5 Best Architecture Styles for Post and Beam Houses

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Today’s popular architectural styles naturally lend themselves to a post and beam or partial post and beam build. Post and beam homes can afford more open space with fewer walls, more layout design options, and vaulted ceilings, to name just three key features.

Having these choices available means greater design flexibility, and, in turn, greater value in your build.

Current popular architectural designs such as the barn house, farmhouse, contemporary/mid-century modern, cottage/bungalow, and mountain lodge styles are all possible with a post and beam build. Each of these styles was originally built using a timber frame skeleton.

Barn House

The barn house has a straightforward design. Often using a rectangle footprint with little or no bump-outs, the barn house is the most open of all open-concept floor plans. Rooms flow one to another without so much as a change in flooring material or ceiling height to define them.

Reclaimed timbers are used as statement pieces like a fireplace mantle or decorative beams. Textured and mixed materials lend themselves naturally to today’s barn homes. Board-and-batten siding and timber-framed details exist side by side.

Farmhouse

The farmhouse style shouts American rural architecture. Typified by its simplicity and a large front porch, the farmhouse is easily one of the most often replicated architectural styles in the country.

A steep pitch roofline, sometimes topped with a cupola, is a clear indicator of farmhouse design, as are the traditional two-over-two windows, always symmetrically placed with the front façade of the house. In some parts of the U.S., dormers have been incorporated to offset the steep pitch of the farmhouse roof.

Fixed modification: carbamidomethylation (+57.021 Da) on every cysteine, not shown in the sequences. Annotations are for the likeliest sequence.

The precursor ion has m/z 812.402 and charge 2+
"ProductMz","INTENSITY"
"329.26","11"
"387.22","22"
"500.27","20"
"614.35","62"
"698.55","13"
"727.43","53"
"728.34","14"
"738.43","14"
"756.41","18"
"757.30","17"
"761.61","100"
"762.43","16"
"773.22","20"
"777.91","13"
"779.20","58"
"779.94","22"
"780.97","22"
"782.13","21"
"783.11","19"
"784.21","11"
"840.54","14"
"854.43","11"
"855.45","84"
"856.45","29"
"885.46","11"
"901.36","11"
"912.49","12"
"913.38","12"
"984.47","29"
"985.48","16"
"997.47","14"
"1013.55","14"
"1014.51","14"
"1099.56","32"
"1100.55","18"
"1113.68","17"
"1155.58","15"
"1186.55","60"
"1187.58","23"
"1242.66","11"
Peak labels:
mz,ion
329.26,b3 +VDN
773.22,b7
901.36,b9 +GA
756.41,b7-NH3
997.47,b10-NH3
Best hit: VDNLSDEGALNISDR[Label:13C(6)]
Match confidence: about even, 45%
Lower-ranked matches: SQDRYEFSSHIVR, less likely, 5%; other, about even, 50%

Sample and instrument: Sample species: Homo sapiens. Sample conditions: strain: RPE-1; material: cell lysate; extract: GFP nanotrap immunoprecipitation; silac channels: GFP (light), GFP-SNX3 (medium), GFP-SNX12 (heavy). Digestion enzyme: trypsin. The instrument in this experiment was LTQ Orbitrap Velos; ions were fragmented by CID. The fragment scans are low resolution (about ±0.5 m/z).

Contemporary/Mid-Century Modern

A truly American architecture style, mid-century modern likes to blur the lines between inside and out, using large expanses of glass, angular lines, and natural elements such as stone and wood.

The mid-century modern aesthetic was meant to be futuristic with form and function taking center stage. No frills, embellishments, or decorations were added to the house design. Today’s contemporary design leans heavily on mid-century modern style.

Cottage/Bungalow

Historically, the term ‘cottage’ denoted the dwelling of a cotter (a worker of the land). The cottage house was modest, with a typical arrangement of two rooms on the main level and two rooms on the upper level. Today, when people think of cottages, they often envision these small houses. The term is often used to refer to a vacation property, usually situated near water or on a secluded site. However, urban cottages are also popular, particularly the bungalows of the 1940s and ‘50s. Many of today’s cottages are used as primary homes.

Modest in size, cottages/bungalows are built to the needs of the people who will live in them. Each square inch of a cottage serves a purpose. For this reason, they are extremely popular with empty nesters and those looking to downsize. Cottage/bungalow interiors are informal, encouraging flow from one room to the next. Their relaxed nature invites visitors and owners to feel at ease.

Mountain Lodge

American mountain architecture comes from the period in U.S. history when European settlers moved into the mountainous areas of the country. The structures they built were a direct response to the environment they were in. They had to be made from native materials and they had to withstand harsh weather and deep snow. Unmilled logs, rough timbers, and natural stone were the norm, and the rustic beauty of these materials became a part of the style.

Today’s mountain home reflects the style of its early ancestors. Mountain architecture borrows from several styles, including craftsman/arts & crafts, shingle, bungalow, chalet, prairie, and ranch.

Explore your Yankee Barn home style and find inspiration by visiting yankeebarnhomes.com or calling Yankee Barn Homes at 800-258-9786.

5 Best Architecture Styles for Post and Beam Houses